The Idaho Senate approved legislation that would extend freedom of conscience rights to pharmacists and other licensed health care workers concerning issues of emergency contraception and end-of-life care.
Sen. Chuck Winder, R-Boise, said the proposal isn't intended to limit access to health care for anyone and wouldn't apply to birth control. "We're not going to leave anybody in the lurch," he said. "We're not going to take away the rights of a patient." He added that extending conscience rights would help single parents who work in health care and would fear for their job if they exercised their conscience. "Some will say this is a right-wing scheme done by a bunch of religious fanatics, but it is not," he said. He gave senators letters from health care workers and lawyers who support the measure.
A similar effort stalled in a Senate committee last year. Winder said during the past year he worked with interested parties on improving the plan. "We obviously couldn't deal with all the objections to the issue or it would have destroyed the intent of the legislation," he said. Pro-choice groups are against the plan. He said he worked with the Idaho Hospital Association and Idaho Medical Association, which don't oppose the plan.
The bill passed on a 21-13 vote. Debate on the Senate floor Friday lasted about an hour, with Democrats speaking in opposition to the measure. Sen. Michelle Stennett, D-Ketchum, said she found parts of the bill personally troubling. She said the measure could have affected the end-of-life care for her father, who recently passed away, or for the medical care of her husband, Sen. Clint Stennett, who is on leave for treating brain cancer. Sen. Les Bock, D-Boise, also said the measure could have complicated medical decisions during the death of his mother in January.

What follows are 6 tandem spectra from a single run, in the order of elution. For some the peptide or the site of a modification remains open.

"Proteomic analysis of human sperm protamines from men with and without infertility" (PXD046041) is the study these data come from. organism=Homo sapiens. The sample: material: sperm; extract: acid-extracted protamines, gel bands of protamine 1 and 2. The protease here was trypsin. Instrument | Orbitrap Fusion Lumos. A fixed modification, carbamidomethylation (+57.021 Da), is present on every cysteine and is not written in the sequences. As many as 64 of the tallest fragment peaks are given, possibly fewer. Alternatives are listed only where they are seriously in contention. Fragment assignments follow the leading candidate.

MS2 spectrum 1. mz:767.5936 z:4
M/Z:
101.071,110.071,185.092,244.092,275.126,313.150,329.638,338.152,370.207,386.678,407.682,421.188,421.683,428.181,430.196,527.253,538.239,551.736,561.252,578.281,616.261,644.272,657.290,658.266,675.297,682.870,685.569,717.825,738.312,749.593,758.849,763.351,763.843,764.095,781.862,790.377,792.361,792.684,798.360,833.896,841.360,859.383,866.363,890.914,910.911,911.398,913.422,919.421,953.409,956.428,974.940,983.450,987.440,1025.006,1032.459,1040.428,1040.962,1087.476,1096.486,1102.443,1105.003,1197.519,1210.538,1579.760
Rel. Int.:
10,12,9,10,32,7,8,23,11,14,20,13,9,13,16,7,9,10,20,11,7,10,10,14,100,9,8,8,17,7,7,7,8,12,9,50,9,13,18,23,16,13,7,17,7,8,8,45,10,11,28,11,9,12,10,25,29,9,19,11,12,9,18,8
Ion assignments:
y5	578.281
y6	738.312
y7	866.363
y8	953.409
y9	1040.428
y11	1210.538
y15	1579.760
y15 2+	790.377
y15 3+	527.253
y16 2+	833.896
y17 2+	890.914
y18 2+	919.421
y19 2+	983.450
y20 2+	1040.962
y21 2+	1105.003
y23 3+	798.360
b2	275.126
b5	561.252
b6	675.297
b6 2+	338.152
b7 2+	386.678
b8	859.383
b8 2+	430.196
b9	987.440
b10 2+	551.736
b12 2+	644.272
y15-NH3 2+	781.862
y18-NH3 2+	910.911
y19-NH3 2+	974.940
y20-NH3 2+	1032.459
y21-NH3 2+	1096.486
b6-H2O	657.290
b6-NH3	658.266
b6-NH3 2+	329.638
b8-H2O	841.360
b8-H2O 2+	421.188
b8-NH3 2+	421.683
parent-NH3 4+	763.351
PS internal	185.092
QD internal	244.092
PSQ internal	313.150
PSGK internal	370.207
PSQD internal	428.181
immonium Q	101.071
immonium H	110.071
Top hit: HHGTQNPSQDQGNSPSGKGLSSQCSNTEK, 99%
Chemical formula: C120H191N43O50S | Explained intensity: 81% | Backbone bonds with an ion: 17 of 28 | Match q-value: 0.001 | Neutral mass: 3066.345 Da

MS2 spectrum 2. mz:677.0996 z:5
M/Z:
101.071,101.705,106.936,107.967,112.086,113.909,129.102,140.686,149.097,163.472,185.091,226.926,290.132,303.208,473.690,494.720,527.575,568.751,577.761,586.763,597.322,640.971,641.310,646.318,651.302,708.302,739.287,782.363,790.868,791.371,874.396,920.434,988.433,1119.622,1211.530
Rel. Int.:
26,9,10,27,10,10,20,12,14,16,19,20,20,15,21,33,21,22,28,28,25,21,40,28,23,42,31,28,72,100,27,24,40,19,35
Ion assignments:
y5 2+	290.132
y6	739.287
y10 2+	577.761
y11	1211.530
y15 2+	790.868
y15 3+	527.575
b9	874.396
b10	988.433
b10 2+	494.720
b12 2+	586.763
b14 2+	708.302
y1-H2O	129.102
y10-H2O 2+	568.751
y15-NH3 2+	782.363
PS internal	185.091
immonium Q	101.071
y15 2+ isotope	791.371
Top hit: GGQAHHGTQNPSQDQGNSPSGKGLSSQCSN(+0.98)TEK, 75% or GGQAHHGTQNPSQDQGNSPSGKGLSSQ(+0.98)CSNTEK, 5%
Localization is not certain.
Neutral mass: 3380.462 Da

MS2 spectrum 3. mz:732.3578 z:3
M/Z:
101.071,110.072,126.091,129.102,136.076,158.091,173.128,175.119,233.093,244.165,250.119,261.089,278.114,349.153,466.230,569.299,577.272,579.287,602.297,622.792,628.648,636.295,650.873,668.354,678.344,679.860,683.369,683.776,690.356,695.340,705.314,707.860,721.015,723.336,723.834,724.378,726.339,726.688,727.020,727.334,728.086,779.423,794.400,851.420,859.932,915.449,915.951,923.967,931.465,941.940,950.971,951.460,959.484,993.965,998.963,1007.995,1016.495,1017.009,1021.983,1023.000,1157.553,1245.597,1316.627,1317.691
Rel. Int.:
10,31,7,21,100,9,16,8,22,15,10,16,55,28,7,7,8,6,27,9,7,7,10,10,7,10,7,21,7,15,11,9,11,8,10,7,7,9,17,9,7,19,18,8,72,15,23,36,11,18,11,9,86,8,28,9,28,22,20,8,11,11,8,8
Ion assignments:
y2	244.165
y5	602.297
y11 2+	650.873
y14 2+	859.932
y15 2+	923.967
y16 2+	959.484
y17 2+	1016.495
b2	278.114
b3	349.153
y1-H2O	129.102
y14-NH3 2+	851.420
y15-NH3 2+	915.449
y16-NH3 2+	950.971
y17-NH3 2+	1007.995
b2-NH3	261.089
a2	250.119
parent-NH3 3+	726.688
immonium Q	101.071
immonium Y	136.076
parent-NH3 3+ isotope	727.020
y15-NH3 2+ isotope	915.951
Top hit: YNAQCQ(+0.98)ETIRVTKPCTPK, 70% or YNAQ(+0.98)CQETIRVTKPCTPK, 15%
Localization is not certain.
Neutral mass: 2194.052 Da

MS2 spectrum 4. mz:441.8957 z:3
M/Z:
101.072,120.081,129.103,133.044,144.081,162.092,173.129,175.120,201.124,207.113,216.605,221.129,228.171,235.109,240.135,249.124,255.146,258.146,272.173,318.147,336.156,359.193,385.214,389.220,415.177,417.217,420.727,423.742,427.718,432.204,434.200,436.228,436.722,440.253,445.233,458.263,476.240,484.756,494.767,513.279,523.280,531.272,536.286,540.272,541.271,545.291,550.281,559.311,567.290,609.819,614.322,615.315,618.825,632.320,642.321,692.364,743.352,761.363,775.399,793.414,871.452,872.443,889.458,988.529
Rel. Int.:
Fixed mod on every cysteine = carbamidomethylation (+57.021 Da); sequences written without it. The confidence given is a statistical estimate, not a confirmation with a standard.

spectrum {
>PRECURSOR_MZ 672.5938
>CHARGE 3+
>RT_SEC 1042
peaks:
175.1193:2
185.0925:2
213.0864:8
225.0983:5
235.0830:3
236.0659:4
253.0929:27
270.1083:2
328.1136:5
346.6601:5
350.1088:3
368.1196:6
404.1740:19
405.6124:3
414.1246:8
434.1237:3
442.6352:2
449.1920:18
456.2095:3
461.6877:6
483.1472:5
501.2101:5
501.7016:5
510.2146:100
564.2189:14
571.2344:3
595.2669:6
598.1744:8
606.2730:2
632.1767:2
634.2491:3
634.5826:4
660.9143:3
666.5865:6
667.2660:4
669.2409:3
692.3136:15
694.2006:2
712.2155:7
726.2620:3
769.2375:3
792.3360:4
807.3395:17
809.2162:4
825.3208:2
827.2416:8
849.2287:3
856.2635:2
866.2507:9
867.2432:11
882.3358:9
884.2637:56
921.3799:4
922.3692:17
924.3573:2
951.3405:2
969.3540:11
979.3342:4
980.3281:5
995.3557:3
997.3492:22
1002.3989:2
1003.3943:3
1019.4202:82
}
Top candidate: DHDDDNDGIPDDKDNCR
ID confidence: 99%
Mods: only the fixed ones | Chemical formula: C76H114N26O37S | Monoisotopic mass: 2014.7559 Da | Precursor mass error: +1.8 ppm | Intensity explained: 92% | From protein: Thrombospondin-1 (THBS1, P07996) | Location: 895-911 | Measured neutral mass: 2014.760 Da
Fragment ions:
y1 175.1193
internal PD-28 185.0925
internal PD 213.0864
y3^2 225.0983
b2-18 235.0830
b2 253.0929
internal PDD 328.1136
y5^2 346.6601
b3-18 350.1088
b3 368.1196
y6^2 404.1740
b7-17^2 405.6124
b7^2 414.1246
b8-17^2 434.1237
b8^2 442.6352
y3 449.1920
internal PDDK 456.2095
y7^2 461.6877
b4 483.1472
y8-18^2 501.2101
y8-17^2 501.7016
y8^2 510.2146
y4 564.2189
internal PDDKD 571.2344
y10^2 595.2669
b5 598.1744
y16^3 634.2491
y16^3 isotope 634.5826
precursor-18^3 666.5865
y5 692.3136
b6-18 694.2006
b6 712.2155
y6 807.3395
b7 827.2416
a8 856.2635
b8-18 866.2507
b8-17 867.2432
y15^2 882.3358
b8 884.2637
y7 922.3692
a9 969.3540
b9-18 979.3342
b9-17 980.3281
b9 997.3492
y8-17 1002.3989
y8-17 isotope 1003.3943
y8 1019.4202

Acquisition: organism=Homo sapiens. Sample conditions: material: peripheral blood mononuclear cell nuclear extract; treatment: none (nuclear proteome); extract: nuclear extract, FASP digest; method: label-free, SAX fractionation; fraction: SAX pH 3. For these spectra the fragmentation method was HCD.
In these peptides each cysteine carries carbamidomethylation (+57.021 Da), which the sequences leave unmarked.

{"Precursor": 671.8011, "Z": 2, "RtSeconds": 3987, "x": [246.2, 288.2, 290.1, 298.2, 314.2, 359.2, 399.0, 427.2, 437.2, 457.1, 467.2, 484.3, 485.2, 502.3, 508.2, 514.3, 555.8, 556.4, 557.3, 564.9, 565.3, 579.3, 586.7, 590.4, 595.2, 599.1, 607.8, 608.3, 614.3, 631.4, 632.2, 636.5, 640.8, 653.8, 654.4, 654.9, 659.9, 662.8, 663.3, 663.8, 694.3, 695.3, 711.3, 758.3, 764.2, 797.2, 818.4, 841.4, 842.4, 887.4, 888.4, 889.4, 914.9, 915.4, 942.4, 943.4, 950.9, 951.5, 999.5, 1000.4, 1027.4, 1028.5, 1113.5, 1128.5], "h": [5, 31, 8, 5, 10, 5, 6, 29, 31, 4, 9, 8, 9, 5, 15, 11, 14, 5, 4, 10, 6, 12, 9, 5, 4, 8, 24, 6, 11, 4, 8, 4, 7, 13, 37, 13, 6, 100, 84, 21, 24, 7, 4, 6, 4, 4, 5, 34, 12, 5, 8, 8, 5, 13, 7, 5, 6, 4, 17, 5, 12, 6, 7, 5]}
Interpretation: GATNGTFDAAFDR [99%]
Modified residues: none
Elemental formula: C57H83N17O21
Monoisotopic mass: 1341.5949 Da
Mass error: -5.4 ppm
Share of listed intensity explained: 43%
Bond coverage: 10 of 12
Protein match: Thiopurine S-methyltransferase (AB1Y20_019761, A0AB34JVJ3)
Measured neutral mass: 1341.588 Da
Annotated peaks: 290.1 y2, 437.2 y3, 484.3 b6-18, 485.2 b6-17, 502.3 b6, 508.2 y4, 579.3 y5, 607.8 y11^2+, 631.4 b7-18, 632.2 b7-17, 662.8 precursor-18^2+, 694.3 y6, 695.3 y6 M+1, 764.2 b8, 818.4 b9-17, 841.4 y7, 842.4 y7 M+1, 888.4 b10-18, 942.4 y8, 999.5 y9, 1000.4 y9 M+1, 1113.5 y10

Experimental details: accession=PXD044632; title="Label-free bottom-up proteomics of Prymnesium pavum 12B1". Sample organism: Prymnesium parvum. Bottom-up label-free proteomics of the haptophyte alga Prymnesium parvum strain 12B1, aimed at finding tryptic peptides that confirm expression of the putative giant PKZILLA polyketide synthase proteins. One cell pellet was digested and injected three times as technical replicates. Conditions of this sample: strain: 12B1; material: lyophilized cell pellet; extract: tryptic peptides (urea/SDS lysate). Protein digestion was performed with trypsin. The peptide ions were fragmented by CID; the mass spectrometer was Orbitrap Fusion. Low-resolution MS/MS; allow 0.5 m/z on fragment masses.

Senate Minority Leader Kate Kelly, D-Boise, said that the legislation could have unintended consequences and would likely lead to lawsuits that could cost the state money in legal fees. "This is untested language that is rife with constitutional complications," she said. "I think we need to think very carefully about this bill." She also said the legislation could allow some health care professionals to not tell patients about potential treatments, including emergency contraception, that professionals morally oppose. "That's not something it seems like we should be doing in Idaho or we should be doing in America."
Several Republicans joined in opposition to the proposal. "The end of life care strikes too close to home for me," said Sen. Joyce Broadsword, R-Sagle. Sen. Gary Schroeder, R-Moscow, said he opposed the plan because of issues dealing with emergency contraception in cases of rape. Sen. Shawn Keough, R-Sandpoint, said said she was troubled by the inclusion of end-of-life care and stem-cell treatment in the legislation.
Sens. Shirley McKague, R-Meridian, and Russ Fulcher, R-Meridian, spoke in favor of the measure, saying it is important to allow people to exercise their conscience. "Licensed health care professionals also have conscience and they need to be protected," Fulcher said. He added that it isn't the intent of the legislation to change what health care workers are required to tell patients.